“Register a New WebHook” through Plugin Registration Tool in Dynamics 365

With July 2017 Update, now we have the option to register a new Webhook through Plugin Registration tool.

Download the latest Plugin Registration Tool from NuGet using the PowerShell script à

https://docs.microsoft.com/en-us/dynamics365/customer-engagement/developer/download-tools-nuget

Through registering a Webhook, we can send data (execution context) about any operation performed on Dynamics 365 to the external services or application. The execution context information is passed in JSON format here.

More details here

https://docs.microsoft.com/en-us/dynamics365/customer-engagement/developer/use-webhooks

Let us take a simple scenario to see it in action.

First will create an Azure Webhook which passes the Execution Context to the Azure Service Bus Queue. We will also create a sample Queue Listener application that parses and reads the information from the queue.

  • Create a new Function of type Webhook + API (CSharp).

  • Select Integrate in the newly created function and click on New Output button and add Azure Service Bus as an output.

  • Specify Message type as Service Bus Queue and other required values like Service Bus Connection, Queue Name and the parameter name and click on Save.
  • Update the code for our function to pass the execution context information to the queue
  • Now let us register our Webhook inside Dynamics 365. For this copy the function URL using Get function URL button.


  • Click on Copy.

  • Inside Plugin Registration tool, click on Register à Register New Web Hook.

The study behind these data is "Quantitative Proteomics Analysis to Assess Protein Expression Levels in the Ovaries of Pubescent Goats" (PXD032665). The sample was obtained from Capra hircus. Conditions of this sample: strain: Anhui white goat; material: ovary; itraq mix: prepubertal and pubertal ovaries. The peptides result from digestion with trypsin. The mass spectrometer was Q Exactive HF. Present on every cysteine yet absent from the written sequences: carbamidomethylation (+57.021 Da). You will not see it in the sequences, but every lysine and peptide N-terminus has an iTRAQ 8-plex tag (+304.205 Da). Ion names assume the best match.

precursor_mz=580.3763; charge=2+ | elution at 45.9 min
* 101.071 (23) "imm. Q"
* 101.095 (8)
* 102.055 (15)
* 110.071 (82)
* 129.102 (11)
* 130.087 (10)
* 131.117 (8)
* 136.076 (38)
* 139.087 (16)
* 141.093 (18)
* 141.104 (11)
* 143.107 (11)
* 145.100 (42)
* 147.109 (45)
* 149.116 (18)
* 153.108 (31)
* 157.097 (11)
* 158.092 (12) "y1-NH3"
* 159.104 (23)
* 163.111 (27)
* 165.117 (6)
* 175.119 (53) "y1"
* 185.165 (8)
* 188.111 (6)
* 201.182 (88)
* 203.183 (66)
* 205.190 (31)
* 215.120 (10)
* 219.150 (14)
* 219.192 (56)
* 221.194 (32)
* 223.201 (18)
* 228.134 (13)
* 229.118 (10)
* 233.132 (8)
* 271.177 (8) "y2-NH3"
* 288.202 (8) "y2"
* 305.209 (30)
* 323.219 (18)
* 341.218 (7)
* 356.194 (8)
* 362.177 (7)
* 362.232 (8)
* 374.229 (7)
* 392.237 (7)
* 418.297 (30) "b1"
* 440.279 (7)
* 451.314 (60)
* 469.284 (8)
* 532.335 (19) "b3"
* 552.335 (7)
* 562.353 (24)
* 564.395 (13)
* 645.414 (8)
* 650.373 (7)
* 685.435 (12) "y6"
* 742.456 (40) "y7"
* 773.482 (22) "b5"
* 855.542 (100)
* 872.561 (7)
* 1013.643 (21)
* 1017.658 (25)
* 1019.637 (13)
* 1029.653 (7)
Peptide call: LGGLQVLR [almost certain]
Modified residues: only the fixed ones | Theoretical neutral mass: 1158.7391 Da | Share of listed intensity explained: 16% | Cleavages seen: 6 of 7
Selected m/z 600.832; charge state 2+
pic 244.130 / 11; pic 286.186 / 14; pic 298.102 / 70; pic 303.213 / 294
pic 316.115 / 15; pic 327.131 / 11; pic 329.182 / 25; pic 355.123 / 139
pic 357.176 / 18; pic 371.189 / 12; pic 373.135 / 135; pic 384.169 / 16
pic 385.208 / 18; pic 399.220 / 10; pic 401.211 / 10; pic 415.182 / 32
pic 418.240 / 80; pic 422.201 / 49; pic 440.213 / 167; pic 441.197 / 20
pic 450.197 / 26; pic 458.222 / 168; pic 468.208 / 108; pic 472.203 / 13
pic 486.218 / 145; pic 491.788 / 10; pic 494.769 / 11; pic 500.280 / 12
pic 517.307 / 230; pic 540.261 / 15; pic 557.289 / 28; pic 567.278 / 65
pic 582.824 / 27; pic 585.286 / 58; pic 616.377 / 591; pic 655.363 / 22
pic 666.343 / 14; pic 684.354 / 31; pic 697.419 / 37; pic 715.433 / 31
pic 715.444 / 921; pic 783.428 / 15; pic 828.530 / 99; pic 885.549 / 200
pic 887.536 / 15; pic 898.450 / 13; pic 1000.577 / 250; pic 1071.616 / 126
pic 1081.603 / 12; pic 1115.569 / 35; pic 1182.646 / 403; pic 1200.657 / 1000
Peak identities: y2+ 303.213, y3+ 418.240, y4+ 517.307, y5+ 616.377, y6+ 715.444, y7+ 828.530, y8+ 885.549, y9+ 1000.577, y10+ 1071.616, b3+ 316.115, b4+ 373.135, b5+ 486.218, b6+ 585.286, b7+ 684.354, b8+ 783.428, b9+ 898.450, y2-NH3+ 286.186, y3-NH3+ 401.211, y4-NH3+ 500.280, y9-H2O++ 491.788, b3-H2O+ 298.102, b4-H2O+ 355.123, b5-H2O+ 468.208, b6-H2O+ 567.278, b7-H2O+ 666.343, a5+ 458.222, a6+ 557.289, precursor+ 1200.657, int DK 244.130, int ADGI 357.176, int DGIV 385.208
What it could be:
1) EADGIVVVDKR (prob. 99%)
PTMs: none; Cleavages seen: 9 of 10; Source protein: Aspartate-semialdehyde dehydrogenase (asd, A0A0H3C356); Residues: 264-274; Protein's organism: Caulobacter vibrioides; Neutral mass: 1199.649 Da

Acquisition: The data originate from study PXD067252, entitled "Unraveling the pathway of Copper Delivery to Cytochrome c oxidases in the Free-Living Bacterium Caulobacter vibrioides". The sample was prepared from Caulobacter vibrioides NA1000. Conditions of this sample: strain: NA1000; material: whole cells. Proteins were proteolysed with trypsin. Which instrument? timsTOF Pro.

• Specify any Name for the Webhook. In the Endpoint URL, paste the URL copied without any query string part. For Authentication select WebhookKey and paste the “code” query string value to register the Webhook.

  • Register a new step of Lead Create to it.

  • After registering the step, to test our Webhook Function, let us create a new lead record inside Dynamics 365.

  • Back in our function, click on Monitor to check the log. There we can see the execution context information passed to our function.

  • Inside the Queue specified as Output of the function, we can see the new messages added.

  • Below is the sample code to read the message from the queue.

private static void QueueClientExample()
{
// create a new Shared Access Policy for the queue
// set the connection string of the Shared Access Policy created
var connectionString = "Endpoint=sb://[namespace].servicebus.windows.net/;SharedAccessKeyName=MyPolicy;SharedAccessKey=[KeyValue];EntityPath=mycrmqueue";

// create the Queue Client object
var client = QueueClient.CreateFromConnectionString(connectionString);

// get the message from the Queue Client
BrokeredMessage brokeredMessage = client.Receive();

var stream = brokeredMessage.GetBody<Stream>();
StreamReader streamReader = new StreamReader(stream);
string jsonData = streamReader.ReadToEnd();
jsonData = jsonData.Replace(@"\", string.Empty).Trim(new char[] { '\"' });
JObject context = JObject.Parse(jsonData);

Console.WriteLine("Primary Entity Name = " + context["PrimaryEntityName"] + " Message Name = " + context["MessageName"]);

}

  • The output

More on Azure Functions à

https://nishantrana.me/category/azure-functions/

Similar example using Azure Service Bus Integration à

https://nishantrana.me/2017/03/22/configure-dynamics-365-and-azure-service-bus-integration-through-queue-and-queueclient/

Hope it helps..


Author: Nishant Rana

I love working in and sharing everything about Microsoft.NET technology !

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